GLOBAL MARKETS-Oil surges on Yemen air strikes, stocks tumble

jueves 26 de marzo de 2015 09:28 GYT
 

(Updates ahead of U.S. market open)
    * Oil rises on fears of Middle East supply disruption
    * Stocks fall in Europe and Asia, energy stocks rise
    * Dollar retreats versus yen, euro; rouble gains
    * Wall Street set to open lower after three days of falls

    By Marc Jones and Nigel Stephenson
    LONDON, March 26 (Reuters) - Escalating tensions in the
Middle East as Saudi Arabia and its allies launched air strikes
on Yemen pushed oil prices up as much as 6 percent on Thursday,
and sent world share markets tumbling.
    In the currency markets, the dollar fell against traditional
safe-havens the Swiss franc and the yen after
warplanes from Saudi Arabia and other Arab countries struck
Shi'ite Muslim rebels fighting to oust Yemen's president, and
bombed the airport at the capital Sanaa, in a move seen as a bid
to check Iranian influence in the region. 
    Iran denounced the attacks as the Saudi military also
targeted the Iran-backed Houthi rebels besieging the southern
Yemen city of Aden. 
    Arab producers ship oil via the narrow Gulf of Aden before
heading to the Suez Canal and to Europe, and the price of Brent
crude spiked more than $3 a barrel to close to $60, a 2 1/2-week
high before steadying at $59. 
    U.S. crude saw a similar jump as it topped $51 a barrel.
    Wall Street was expected to see the S&P 500 and the
Dow Jones Industrial start 0.7 percent in the red, adding
to three days of falls that saw both indexes drop below their
2015 starting levels on Wednesday. 
    "The air strikes in Yemen have really created a risk-off
mood," said Rabobank strategist Philip Marey. "We have had a lot
of upbeat data (recently), so maybe this was bound to happen
with the first major negative surprise we had."
    A vertiginous slide in oil prices, from more than $115 a
barrel last June to a low of $45 in January, has been a major
driver of financial markets in the past year and a key factor
driving global interest rates down and stock markets up.    
    European shares followed Asian stocks lower and were showing
no sign of a rebound as the start of U.S. trading neared.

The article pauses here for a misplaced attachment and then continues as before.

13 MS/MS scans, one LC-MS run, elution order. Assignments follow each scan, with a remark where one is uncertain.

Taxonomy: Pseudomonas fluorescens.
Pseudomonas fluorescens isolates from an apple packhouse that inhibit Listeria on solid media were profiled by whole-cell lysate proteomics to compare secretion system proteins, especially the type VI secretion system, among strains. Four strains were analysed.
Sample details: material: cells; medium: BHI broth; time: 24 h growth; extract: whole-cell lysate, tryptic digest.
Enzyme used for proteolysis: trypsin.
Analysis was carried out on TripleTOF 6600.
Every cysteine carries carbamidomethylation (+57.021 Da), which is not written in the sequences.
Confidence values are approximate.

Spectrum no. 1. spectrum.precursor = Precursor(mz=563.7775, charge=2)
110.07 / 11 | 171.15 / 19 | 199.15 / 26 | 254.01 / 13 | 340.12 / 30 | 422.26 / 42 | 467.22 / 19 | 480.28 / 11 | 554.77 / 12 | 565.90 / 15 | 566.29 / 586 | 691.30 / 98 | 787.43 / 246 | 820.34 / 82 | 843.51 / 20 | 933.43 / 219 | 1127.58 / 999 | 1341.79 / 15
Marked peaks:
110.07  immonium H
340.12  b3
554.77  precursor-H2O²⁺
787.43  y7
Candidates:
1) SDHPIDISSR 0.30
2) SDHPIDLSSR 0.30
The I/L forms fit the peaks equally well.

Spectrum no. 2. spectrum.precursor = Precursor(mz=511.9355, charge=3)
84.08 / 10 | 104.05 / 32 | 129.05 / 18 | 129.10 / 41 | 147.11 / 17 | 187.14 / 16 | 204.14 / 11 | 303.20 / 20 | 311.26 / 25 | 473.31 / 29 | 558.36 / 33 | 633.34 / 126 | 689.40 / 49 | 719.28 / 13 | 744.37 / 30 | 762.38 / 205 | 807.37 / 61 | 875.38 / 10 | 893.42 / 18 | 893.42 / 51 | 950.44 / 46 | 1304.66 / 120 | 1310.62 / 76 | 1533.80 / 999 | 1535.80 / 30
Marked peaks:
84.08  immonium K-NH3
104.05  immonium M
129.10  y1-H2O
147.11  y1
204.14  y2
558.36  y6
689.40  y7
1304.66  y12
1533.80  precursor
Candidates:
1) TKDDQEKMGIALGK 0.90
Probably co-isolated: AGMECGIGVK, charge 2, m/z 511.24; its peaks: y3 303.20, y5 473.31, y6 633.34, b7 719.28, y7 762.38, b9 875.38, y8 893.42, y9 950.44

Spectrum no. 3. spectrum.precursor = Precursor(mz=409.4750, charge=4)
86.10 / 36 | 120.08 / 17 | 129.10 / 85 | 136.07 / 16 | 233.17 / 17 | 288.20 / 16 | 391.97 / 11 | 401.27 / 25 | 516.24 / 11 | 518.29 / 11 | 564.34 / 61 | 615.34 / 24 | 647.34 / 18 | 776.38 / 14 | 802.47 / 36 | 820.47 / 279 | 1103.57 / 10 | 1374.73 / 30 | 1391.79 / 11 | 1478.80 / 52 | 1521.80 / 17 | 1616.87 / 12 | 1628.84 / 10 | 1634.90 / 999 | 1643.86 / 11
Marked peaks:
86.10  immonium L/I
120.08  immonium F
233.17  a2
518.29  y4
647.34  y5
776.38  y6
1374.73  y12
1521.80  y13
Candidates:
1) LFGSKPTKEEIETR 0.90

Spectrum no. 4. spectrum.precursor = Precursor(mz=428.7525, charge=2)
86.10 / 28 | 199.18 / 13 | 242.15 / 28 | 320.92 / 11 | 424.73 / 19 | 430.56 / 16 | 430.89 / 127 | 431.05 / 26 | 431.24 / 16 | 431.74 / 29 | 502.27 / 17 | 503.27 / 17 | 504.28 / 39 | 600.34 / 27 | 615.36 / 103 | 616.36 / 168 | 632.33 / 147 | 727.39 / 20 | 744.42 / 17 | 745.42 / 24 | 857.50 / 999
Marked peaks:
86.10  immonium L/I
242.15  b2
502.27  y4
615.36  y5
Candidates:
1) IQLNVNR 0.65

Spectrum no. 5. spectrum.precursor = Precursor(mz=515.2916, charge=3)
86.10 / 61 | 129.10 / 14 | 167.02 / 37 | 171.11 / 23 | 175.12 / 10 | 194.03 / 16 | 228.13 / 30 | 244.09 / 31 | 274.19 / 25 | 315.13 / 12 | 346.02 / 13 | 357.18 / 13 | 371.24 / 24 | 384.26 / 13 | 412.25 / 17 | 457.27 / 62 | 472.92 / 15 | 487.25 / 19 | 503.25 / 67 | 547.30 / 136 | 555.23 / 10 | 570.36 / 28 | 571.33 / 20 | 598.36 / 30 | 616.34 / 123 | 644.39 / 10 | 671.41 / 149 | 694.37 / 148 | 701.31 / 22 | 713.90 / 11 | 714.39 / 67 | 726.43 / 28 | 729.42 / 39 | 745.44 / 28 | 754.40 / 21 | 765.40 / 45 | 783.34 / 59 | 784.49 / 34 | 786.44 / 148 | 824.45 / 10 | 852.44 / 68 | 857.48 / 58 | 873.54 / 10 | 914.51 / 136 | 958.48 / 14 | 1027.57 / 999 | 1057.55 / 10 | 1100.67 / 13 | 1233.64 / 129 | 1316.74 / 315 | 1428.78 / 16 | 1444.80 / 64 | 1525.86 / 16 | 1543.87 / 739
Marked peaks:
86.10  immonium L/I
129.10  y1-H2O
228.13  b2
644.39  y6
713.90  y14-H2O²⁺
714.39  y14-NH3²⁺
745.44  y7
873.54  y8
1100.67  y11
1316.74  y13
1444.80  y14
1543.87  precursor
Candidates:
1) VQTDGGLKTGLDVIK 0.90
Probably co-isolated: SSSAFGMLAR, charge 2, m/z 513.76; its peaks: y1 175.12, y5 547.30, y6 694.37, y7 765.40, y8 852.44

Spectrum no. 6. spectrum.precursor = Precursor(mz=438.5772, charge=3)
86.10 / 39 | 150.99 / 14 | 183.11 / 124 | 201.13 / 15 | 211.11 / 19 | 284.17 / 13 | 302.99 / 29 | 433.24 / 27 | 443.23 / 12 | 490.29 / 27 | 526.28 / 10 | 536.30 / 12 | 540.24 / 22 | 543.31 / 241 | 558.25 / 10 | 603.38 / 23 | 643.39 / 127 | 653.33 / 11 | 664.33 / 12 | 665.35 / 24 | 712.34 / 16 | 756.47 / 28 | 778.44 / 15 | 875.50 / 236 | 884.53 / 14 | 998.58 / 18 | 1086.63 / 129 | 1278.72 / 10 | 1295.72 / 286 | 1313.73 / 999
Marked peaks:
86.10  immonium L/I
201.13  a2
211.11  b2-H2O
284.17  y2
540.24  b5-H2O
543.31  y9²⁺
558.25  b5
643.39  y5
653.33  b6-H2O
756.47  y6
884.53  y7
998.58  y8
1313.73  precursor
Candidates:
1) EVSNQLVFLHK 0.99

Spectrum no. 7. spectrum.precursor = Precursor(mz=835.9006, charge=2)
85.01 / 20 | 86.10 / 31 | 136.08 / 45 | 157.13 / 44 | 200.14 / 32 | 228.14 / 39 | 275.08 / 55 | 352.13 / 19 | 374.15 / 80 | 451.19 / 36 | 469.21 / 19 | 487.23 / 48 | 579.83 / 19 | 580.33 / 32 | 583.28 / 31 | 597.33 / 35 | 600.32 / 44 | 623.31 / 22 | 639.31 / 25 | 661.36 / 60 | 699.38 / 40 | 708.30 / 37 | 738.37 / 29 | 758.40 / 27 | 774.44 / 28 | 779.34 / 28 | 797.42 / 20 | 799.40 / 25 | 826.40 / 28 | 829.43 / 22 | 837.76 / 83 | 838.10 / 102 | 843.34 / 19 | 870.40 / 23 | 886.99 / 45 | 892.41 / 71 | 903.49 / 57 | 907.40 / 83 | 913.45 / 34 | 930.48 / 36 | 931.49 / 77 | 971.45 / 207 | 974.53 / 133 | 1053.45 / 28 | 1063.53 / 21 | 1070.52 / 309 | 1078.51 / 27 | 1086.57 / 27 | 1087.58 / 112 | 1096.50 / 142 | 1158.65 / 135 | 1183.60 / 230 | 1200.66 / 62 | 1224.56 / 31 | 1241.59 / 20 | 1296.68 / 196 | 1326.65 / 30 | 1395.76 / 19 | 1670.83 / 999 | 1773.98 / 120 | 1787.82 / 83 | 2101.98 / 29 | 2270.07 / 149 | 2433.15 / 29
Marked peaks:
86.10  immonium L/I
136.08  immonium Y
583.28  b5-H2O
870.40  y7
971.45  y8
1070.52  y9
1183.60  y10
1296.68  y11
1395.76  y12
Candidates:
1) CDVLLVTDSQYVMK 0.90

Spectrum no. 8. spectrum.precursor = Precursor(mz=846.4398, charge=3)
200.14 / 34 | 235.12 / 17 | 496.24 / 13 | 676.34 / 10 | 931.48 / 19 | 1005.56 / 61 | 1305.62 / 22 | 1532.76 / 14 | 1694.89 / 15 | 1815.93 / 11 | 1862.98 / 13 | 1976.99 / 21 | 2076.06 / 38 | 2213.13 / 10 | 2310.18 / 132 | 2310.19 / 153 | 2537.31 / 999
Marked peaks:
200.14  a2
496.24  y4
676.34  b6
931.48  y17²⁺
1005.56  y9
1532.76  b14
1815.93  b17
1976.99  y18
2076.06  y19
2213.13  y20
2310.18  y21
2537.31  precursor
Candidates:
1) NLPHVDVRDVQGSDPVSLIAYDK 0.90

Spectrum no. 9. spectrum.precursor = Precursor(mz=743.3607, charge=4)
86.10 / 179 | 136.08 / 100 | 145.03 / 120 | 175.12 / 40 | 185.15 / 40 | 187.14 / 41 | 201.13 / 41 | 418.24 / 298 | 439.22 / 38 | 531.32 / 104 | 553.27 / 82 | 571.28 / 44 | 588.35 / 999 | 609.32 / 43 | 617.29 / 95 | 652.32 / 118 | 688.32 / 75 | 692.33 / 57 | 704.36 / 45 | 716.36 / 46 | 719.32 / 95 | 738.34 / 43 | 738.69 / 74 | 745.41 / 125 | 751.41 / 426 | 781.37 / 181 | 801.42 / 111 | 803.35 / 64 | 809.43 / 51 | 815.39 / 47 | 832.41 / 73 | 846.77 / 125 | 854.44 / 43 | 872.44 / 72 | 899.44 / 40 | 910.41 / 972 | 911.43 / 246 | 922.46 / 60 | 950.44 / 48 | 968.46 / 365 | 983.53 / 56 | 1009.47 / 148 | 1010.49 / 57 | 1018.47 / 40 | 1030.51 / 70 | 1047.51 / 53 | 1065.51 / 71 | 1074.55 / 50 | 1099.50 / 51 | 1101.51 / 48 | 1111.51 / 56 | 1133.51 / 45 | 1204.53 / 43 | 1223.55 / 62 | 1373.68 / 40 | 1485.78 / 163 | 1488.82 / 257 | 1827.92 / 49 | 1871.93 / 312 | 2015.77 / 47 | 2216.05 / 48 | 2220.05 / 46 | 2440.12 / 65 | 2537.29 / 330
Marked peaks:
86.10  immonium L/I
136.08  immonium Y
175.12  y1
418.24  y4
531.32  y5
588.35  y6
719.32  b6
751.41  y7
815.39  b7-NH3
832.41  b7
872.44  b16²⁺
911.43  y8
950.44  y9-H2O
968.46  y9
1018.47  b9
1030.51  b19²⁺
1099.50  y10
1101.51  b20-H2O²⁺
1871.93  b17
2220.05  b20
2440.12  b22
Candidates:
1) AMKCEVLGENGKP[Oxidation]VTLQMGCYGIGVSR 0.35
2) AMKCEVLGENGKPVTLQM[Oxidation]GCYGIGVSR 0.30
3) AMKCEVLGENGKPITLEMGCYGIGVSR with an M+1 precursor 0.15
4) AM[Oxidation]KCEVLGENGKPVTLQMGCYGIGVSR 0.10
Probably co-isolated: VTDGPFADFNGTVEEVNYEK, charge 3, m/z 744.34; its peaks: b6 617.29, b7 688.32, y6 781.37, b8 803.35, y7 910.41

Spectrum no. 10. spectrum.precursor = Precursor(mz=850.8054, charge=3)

The pan-European FTSEurofirst 300 index was down
1.5 percent. In Germany, a major industrial economy heavily
dependent on oil imports, the DAX index fell as much as
1.8 percent, while shares in Athens took a 3.5 percent
dive after three days of gains as Greek worries returned.
    Middle East stocks were mixed as investors weighed the
negative implications of the tensions against the benefit of a
rise in oil prices. Dubai's DFM index dropped more than
3 percent but bounced back to be off a modest 0.8 percent while
Saudi shares made gains of 0.4 percent.
   
    
    SHUFFLE TO SAFETY
    As the dollar fell, ECB data showing signs that bank lending
in the euro zone is now gradually improving helped the euro to
consolidate its recent gains. It hovered just below
$1.10.
    The dollar has been on the rise for months on the prospect
of a first U.S. interest rate rise since 2006 but its ascent has
lost steam since the Federal Reserve last week made clear it was
in no hurry to tighten policy and after weak data.
    "We have been talking about it being the beginning of the
end and that's still the way I would characterise it," said
Daragh Maher, currency strategist at HSBC in London. 
    "What it will have done, I think, is raised some doubts in
people's minds that the bull run is not without end."
    Oil's rise was a fillip for the Russian rouble, which gained
1.4 percent to 62.14 to the dollar. Russia is a
major producer and the oil price is a key factor in government
finances.
    Gold also rose, climbing roughly 1 percent to $1,205 an
ounce, supported by the weak dollar and Middle East
tensions.
    Yields on German government bonds, the benchmark for euro
zone borrowing costs, nudged lower, though the prospect of more
expensive oil sparking inflation limited falls. Ten-year Bunds
 yielded 0.225 percent, down fractionally on the
day, while equivalent U.S. yields inched higher.
    "The impact of Saudi Arabia's air strikes in Yemen is
complex," said Mizuho strategist Peter Chatwell.
    "It's geopolitical risk, so Bund bullish, but the rise in
the oil price should push expectations of headline inflation
higher over the coming months."

 (Additional reporting by Shinichi Saoshiro in Tokyo, Henning
Gloystein in Singapore, Alistair Smout, John Geddie and Patrick
Graham in London; Editing by John Stonestreet and Susan Fenton)